The English Bulldog
A Symbol of Courage and Tenacity
The Bulldog was developed in England around the 13th century from the ferocious Alaunt, a powerful vicious dog whose Molossian ancestors were brought to Britain by Phoenician traders around the 6th century BCE. Bull baiting
was a popular sport since the Roman days, and most towns had a bull ring
. It was a very cruel contest in which the dog had to grab the bull by an ear, the lips or nose, and hold on until it brought the animal to the ground. The powerful short, undershot jaw
and laid back nose of this British Bulldog, were particularly advantageous, as it could still breathe while holding on. This action required unbelievable courage
, powerful jaws, tenacity and a very high pain threshold. Finally, bull baiting became banned in 1835. However, just at that time, dog fighting
was becoming the number one sport. A longer jaw was considered necessary for fighting, so the breed was crossed to terriers.
Male Weight: 50 lb. (22.7 kg).
Female Weight: 40 lb. (18.2 kg).
Height: 12-15 in. (30.5-38 cm) at withers.
Affection: Very affectionate.
Towards other pets: Usually good.
Towards other dogs: Generally not good.
Protection: Can be effective.
Grooming: Minimal brushing.
Other Names: English Bulldog; British Bulldog.
Life Expectancy: 8 - 10 years.
The future of this purebred British Bulldog was thus in doubt. Fanciers however, were determined to save it. Viciousness was eliminated by selective breeding, and within a few generations, a more gentle Bulldog evolved. Its popularity grew, but for domestic reasons this time. A breed club was formed with the motto, "Hold Fast". The English Bulldog club became one of the first to be recognized when the Kennel Club was founded in 1873. For many, it is still known as the British Bulldog, English Bulldog or Old English Bulldog. Nowadays, it is usually referred to as simply, the Bulldog. This sometimes leads to confusion, because there is an American Bulldog breed, and of course, the French Bulldog.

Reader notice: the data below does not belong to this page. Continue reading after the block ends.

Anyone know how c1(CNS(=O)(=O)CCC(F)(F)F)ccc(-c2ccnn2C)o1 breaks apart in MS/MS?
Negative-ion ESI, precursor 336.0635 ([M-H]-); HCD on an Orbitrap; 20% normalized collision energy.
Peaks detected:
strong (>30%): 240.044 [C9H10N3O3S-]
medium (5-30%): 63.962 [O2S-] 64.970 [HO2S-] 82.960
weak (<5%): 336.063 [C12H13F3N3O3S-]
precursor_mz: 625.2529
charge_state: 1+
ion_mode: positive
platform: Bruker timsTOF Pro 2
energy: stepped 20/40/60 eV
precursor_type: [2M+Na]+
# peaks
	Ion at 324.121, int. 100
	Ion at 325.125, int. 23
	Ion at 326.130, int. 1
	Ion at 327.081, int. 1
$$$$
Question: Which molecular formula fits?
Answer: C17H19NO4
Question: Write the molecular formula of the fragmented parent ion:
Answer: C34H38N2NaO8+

Temperament:The breed is today, one of the most popular breeds in North America. It retains all the admirable traits of courage and tenacity. The English Bulldog is a gentle, very affectionate, kind dog, excellent with children. It is not vicious, or aggressive at all, except in some cases towards strange dogs. They are not a high energy dog, but are very playful, and clownish, despite its "Sourmug" expression. There is a question about whether or not a Bulldog can swim. The answer is "Yes" some Bulldogs can swim, but the consensus is that most Bulldogs cannot swim. Therefore, bulldog owners should take care to properly fence off swimming pools, and keep their Bulldogs away from deep ponds and rivers. Why take a chance? If you go boating with your Bulldog, it is wise to keep him in a flotation device designed for him, at all times. That is good advice for any dogs who go boating. Any size home will do, as long as it can enjoy the close company of its family. The English Bulldog is not a noisy breed, but will bark if it detects a stranger. Note, they often snore when sleeping. Some drool. Early lead training for an English Bulldog puppy is recommended. It should be noted that this breed does not tolerate heat nor cold climates well. Running or jogging great distances is not a good idea for this breed. The facial and tail area folds of its skin, should be kept dry daily, to avoid skin fold dermatitis. Because of its enormous head, the bulldog usually needs to deliver its puppies by Caesarean section, wherein lies a potential danger. It is known to be sensitive to anesthetics.
Finding Other Breeders:
Do you want information on the English Bulldog breed, and Bulldog breeders, who have English Bulldog puppies for sale? See the Bulldog breeders. If there are no nearby English Bulldog breeders, see the Canadian club, English Bulldog rescue. See also, the American club, English Bulldog rescue, for other Bulldog breeders.
The Bulldog sometimes has serious health problems, from ventral septal defect, hip dysplasia (CHD), dry eye (KCS), elongated soft palate, to shoulder luxation (the shoulder dislocates). Minor concerns include entropion (eye problem), ectropion (eye problem), distchiasis (improperly placed eyelashes), canine hip dysplasia (CHD), cherry eye, and patellar luxation. Suggested tests are: hip, elbow, knee and eye. Hip X-rays show that most Bulldogs are dysplastic, but few exhibit visible symptoms.